By Joan Biskupic, CNN legal analyst & Supreme Court biographer
Updated: Thu, 30 Apr 2020 12:00:34 GMT
The US Supreme Court has planned test runs with lawyers for its first-ever livestreamed arguments next week and begun devising time limits for the justices' own questioning.
But if the nine want a prototype of how another nine jurists heard an important case via telephone, they might tune into the give-and-take at what has been dubbed "the second highest court."
A session by the US Court of Appeals for the District of Columbia Circuit on Tuesday offered a three-hour airing of issues regarding the Constitution's separation of powers -- with minimal technical distractions, some familiar to people working remotely these days.
"One of our judges has unmuted himself," Judge Thomas Griffith said at one point, apparently having trouble hearing a lawyer's answers.
"If I could be sure that the judges have their lines muted," Chief Judge Sri Srinivasan reminded his colleagues.
In a few other instances, Srinivasan seemed to wonder whether judges in the rotation could hear him. "Judge Millett?" "Judge Millett?" But soon the voice of Judge Patricia Millett emerged over the phone line.
The spirited arguments focused on when federal judges have authority to intervene in disputes between Congress and the White House. At issue in the paired controversies was whether former White House counsel Don McGahn must testify before a committee of the US House of Representatives and whether the President may divert funds to build a border wall.
But rather than the rapid-fire series of questions and interruptions that define oral arguments at the DC Circuit and Supreme Court, the tone was more that of a congressional hearing, with the choreography of one member following another.
That is how the 10 upcoming Supreme Court sessions are expected to unfold, beginning Monday and running for two weeks. The court has announced that the justices will ask questions in order of seniority.
After first indefinitely postponing oral arguments in pending cases because of the Covid-19 pandemic, the justices a month later said they would livestream arguments in select cases in May. These sessions, including two centered on subpoenas for President Donald Trump's financial records, will mark the first time the court has allowed its cases to be heard by the general public in real time. (It has consistently forbidden television cameras.)
Up first on Monday is a low-profile trademark dispute. The justices will hear the Trump challenges to US House subpoenas for financial documents from his longtime accounting and banking firms on May 12, along with a case arising from a New York grand jury's investigation tied to Trump tax records.
To prepare, the Supreme Court has reached out to lawyers involved in its cases to begin scheduling test sessions. Court staffers have encouraged the lawyers who will argue to use landlines and provide alternate phone numbers in case problems arise.
Only those lawyers designated to argue will be able to dial in directly to the line connected to the justices. But the court has told those lawyers that other attorneys may be in the room with them.
Each lawyer will have the usual two minutes to present his or her opening without interruption. Chief Justice John Roberts will begin the questioning, then proceed to the others, in order of seniority, to newest Justice Brett Kavanaugh. Each set of arguments at the high court normally runs for one hour, with 30 minutes per side.
But the DC Circuit experience suggests that could go longer. The Tuesday hearing lasted more than three hours, twice as long as some of the judges had anticipated, as they undertook multiple rounds of questions with dueling lawyers from the Trump administration and US House.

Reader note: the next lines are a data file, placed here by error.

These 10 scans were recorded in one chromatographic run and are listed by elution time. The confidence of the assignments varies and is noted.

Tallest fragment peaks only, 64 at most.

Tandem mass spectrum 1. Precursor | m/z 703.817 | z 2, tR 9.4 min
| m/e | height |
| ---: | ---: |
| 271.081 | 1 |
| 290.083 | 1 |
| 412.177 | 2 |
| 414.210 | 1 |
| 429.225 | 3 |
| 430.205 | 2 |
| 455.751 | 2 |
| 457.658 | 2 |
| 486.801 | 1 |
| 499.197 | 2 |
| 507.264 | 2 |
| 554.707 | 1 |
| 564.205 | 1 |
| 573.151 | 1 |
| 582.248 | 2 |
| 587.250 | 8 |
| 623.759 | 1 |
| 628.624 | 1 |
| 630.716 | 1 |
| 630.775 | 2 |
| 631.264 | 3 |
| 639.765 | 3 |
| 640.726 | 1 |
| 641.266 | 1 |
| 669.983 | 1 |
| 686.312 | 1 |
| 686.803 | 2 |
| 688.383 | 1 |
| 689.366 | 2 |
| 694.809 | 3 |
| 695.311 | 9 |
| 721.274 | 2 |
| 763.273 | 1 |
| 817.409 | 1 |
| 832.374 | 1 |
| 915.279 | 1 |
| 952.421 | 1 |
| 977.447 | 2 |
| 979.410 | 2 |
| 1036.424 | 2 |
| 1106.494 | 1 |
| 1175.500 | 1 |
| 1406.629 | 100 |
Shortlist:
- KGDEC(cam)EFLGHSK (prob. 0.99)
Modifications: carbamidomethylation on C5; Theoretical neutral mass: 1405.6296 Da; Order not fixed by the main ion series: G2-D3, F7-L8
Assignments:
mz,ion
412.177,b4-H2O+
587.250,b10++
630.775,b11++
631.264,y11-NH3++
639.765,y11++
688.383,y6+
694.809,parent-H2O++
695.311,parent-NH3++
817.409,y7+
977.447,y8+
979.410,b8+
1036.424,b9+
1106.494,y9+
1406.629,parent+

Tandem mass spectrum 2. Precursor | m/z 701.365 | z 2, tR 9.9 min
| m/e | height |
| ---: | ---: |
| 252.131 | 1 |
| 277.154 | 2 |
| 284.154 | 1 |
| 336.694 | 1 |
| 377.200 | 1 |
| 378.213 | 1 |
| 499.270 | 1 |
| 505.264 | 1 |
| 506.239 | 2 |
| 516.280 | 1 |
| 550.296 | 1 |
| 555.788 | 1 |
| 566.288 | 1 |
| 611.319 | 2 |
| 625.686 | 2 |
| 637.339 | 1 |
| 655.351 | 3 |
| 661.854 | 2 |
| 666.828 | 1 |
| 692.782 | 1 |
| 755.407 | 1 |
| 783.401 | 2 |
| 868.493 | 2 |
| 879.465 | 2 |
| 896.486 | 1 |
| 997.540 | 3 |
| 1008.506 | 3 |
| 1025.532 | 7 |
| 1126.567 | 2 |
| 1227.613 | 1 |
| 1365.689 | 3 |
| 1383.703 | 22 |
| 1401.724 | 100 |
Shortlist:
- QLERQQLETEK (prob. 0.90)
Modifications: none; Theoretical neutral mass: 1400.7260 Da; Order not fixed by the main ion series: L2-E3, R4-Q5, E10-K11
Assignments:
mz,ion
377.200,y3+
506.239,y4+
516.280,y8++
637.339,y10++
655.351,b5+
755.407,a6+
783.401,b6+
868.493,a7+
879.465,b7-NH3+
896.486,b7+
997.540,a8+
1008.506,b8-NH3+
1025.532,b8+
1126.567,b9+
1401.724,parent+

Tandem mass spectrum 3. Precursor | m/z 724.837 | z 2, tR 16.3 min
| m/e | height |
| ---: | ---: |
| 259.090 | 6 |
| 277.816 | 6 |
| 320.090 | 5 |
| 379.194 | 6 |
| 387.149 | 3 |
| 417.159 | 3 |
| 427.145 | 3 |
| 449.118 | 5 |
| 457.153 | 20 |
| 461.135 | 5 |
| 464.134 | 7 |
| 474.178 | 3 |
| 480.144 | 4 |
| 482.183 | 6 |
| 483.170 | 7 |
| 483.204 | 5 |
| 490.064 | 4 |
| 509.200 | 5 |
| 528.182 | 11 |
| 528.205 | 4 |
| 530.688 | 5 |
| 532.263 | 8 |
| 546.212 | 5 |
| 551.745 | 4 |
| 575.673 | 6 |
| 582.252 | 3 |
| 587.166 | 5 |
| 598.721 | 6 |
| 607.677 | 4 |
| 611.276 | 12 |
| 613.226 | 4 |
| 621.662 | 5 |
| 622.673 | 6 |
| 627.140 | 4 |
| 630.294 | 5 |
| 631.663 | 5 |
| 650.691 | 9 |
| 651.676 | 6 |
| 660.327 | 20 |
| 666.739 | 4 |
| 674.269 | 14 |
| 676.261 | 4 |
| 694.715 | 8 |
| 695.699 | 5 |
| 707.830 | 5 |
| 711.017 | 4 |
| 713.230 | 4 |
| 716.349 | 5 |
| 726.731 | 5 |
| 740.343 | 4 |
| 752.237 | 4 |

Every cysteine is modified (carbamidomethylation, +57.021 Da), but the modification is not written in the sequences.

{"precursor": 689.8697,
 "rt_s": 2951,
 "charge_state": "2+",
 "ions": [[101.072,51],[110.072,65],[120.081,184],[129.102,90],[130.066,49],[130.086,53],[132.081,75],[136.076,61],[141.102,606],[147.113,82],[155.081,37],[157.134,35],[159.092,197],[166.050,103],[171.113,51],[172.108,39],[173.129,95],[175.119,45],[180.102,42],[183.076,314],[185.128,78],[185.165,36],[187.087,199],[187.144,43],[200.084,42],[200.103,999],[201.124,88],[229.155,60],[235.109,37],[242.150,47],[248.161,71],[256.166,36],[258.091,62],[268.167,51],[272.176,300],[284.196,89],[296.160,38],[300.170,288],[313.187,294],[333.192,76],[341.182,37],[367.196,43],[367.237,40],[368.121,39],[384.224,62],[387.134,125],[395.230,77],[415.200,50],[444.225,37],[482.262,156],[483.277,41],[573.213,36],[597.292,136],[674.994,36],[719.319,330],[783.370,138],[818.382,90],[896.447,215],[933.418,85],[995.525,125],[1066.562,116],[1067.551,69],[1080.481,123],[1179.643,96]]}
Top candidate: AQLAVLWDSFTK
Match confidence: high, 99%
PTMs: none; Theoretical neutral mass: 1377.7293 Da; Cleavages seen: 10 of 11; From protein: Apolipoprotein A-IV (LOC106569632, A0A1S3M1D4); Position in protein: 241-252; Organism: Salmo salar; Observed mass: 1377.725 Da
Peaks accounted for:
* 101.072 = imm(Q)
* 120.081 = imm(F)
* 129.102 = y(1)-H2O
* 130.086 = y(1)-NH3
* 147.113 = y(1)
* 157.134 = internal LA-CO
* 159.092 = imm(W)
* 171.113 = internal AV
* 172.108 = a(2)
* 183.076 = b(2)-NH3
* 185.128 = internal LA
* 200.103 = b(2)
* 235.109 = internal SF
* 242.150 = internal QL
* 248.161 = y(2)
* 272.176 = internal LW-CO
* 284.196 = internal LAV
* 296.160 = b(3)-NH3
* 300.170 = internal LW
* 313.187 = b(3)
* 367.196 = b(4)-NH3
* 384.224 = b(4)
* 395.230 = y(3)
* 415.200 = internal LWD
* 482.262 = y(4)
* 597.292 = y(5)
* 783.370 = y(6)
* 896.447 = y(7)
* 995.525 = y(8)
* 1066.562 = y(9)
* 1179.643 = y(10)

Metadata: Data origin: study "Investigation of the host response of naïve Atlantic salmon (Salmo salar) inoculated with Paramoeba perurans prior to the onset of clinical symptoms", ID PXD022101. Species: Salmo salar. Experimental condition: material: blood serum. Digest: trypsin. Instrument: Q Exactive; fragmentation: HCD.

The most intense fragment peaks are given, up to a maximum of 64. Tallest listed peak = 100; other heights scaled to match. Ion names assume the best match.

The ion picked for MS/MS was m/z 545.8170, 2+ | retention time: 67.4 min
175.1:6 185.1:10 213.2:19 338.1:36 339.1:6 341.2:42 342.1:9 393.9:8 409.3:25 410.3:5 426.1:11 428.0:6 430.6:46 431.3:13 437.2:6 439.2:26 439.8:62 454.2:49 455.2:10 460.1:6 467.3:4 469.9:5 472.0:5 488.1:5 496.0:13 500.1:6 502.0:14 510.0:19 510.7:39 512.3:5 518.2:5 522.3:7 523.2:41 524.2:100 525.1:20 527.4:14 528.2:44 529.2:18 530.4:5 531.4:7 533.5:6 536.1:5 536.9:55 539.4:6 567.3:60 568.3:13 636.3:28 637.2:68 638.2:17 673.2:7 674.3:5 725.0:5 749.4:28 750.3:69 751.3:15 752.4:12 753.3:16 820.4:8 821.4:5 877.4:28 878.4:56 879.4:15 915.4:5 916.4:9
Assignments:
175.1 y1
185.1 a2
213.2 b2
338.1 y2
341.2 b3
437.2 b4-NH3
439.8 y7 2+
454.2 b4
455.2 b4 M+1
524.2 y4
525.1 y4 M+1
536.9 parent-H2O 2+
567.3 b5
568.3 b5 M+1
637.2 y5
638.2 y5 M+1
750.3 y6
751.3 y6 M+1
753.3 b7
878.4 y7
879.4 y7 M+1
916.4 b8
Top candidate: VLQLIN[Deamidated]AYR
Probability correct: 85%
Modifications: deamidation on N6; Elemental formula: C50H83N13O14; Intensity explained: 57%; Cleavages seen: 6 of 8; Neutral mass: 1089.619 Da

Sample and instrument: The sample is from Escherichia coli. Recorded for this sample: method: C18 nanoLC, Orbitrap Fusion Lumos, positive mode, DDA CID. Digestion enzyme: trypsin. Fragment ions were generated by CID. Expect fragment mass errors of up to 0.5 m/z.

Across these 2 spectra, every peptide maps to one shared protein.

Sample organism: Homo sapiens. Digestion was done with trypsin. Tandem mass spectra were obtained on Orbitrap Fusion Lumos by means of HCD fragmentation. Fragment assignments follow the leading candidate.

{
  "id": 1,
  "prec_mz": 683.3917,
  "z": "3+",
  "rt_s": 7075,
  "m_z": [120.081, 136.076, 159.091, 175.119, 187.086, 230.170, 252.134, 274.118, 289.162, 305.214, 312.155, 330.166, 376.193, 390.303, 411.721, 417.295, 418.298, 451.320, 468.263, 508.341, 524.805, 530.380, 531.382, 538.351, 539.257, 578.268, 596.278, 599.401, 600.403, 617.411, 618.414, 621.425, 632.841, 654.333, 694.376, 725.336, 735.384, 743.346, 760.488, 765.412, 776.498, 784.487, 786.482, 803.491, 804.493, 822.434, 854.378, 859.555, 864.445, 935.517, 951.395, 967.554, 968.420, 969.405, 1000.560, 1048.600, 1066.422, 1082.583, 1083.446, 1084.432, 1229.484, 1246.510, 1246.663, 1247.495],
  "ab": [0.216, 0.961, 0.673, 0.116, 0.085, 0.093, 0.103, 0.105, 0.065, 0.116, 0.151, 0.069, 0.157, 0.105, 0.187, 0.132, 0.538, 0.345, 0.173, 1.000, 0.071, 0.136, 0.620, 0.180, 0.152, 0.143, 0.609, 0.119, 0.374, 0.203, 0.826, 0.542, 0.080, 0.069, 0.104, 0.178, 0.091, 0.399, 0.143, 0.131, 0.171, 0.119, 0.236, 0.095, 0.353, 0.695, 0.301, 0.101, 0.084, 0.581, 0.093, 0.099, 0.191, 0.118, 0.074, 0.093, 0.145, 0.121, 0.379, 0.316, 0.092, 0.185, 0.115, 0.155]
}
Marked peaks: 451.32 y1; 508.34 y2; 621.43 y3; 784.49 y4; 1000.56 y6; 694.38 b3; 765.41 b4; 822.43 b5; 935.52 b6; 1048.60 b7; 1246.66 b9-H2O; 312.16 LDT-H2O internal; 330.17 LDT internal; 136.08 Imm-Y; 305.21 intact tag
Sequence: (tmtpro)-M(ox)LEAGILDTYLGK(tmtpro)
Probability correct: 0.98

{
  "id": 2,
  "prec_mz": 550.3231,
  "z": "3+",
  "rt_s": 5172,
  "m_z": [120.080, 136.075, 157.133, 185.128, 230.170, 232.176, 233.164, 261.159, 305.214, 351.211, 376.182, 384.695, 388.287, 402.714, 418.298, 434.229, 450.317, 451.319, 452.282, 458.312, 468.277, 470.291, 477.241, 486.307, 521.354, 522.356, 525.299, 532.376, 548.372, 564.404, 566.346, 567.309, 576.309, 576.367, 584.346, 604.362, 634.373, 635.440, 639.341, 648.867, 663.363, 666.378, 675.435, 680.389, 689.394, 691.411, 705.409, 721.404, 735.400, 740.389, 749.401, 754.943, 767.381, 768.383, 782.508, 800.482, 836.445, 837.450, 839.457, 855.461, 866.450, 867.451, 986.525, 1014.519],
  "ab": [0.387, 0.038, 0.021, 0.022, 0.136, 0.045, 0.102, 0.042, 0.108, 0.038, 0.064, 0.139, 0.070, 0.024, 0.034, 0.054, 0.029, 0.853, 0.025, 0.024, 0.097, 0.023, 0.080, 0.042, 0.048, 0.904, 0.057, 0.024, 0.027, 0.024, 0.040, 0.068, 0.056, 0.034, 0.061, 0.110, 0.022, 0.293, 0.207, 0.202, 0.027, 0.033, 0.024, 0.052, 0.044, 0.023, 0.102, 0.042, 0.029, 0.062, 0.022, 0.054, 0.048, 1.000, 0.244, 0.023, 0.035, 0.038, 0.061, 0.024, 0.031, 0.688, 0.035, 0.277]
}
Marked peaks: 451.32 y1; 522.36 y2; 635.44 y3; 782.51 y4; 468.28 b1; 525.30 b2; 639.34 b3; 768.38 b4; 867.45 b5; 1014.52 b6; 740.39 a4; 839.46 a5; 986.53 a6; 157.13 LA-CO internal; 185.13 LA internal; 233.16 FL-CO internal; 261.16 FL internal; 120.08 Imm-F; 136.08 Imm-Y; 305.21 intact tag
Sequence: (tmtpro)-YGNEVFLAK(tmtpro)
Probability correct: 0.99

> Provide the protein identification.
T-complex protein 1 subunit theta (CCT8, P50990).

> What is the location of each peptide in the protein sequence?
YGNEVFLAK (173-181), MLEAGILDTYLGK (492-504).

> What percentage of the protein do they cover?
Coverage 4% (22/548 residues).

Judges and lawyers could not see, hear or sense the usual in-person cues that might encourage people to stop talking. Some, such as Judge Judith Rogers, remarked that they were running over their allotment.
Srinivasan did not rigidly enforce the guidelines of five minutes for each judge on each round. The DC Circuit judges were able to send private messages to each other, for example, regarding protracted questioning. The Supreme Court, at least Chief Justice Roberts, is likely to ensure some similar back-channel communication with colleagues for the teleconference arguments.
The high court has not revealed how much time each justice will have for each round of questions. Whatever the court settles on, the time limit might be challenging for some justices. Their hearings often turn raucous, with justices interrupting each other to question lawyers at the lectern.
The guinea pig
The DC Circuit did not hold test runs before Tuesday's major constitutional dispute but chose to move up a Federal Energy Regulatory Commission pipeline case that had been planned for Tuesday to test the system.
Siobhan Cole was one of the lawyers in the case the DC Circuit rescheduled for Monday. "I was told I was the guinea pig. It was the test run," she said.
The DC Circuit had set 30 minutes for each side but ended up questioning Cole, representing landowners challenging the commission, for about two hours during her initial presentation.
"The judges were very respectful of each other, and I was never bombarded with overlapping questions," she said, recalling her time holed up in a bedroom, away from her husband and their two small children, as she responded to the questions.
The court's format required more than the usual concentration. "Normally, if one judge asks you about a topic, then another follows up," Cole observed. "But with the judges taking turns, I had to go back and forth with different issues."
The sheer amount of time for the hearing, about three-and-a-half hours, was challenging all around. "To be sharp and answer that many questions ... and then to spend time listening to the questions and answers to the other side," Cole said, "was certainly exhausting."